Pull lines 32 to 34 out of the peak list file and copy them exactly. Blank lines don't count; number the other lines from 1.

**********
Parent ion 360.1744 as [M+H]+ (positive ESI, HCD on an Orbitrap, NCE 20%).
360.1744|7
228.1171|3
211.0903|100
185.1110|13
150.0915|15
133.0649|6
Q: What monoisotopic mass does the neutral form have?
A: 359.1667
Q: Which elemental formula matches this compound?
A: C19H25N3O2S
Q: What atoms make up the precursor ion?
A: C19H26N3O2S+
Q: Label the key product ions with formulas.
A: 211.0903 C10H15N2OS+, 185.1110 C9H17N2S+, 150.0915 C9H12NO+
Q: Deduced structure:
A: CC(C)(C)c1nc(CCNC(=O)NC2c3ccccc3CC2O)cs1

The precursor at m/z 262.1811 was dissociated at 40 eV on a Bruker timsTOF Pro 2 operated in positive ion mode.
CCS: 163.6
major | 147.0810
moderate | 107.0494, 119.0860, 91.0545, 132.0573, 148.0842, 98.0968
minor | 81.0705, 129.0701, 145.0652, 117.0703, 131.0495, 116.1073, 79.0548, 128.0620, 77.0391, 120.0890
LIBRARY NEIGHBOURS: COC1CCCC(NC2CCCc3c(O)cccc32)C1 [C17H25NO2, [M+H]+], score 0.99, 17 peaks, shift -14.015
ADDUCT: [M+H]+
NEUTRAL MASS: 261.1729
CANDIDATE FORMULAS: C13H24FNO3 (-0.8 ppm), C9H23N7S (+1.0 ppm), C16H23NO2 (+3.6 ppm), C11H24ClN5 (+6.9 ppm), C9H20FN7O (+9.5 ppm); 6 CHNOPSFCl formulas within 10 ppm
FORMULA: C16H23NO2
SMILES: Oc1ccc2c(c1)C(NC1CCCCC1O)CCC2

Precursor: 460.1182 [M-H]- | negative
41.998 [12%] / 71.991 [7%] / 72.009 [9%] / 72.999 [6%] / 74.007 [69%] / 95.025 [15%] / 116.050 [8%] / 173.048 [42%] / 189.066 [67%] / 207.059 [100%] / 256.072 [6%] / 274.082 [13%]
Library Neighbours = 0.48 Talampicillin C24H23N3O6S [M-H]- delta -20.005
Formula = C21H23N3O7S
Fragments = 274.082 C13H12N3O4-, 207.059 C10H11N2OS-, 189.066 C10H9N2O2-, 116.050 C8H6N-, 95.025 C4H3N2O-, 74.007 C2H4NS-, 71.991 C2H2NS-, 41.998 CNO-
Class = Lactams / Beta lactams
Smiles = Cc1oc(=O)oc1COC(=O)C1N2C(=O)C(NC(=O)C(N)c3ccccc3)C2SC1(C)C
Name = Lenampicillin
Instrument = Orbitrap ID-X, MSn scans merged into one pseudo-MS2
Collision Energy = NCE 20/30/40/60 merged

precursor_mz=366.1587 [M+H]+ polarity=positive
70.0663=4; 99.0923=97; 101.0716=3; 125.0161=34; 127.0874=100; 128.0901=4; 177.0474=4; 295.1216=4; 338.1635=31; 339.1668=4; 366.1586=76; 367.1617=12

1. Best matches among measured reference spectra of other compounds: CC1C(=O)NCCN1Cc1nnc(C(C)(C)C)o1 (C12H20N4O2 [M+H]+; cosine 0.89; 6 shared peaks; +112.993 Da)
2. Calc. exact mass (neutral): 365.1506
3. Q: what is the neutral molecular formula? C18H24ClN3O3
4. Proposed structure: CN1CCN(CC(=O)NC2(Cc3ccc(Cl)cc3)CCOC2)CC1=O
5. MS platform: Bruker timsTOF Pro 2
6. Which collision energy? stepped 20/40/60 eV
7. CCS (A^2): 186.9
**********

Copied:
Formula = C21H23N3O7S
Fragments = 274.082 C13H12N3O4-, 207.059 C10H11N2OS-, 189.066 C10H9N2O2-, 116.050 C8H6N-, 95.025 C4H3N2O-, 74.007 C2H4NS-, 71.991 C2H2NS-, 41.998 CNO-
Class = Lactams / Beta lactams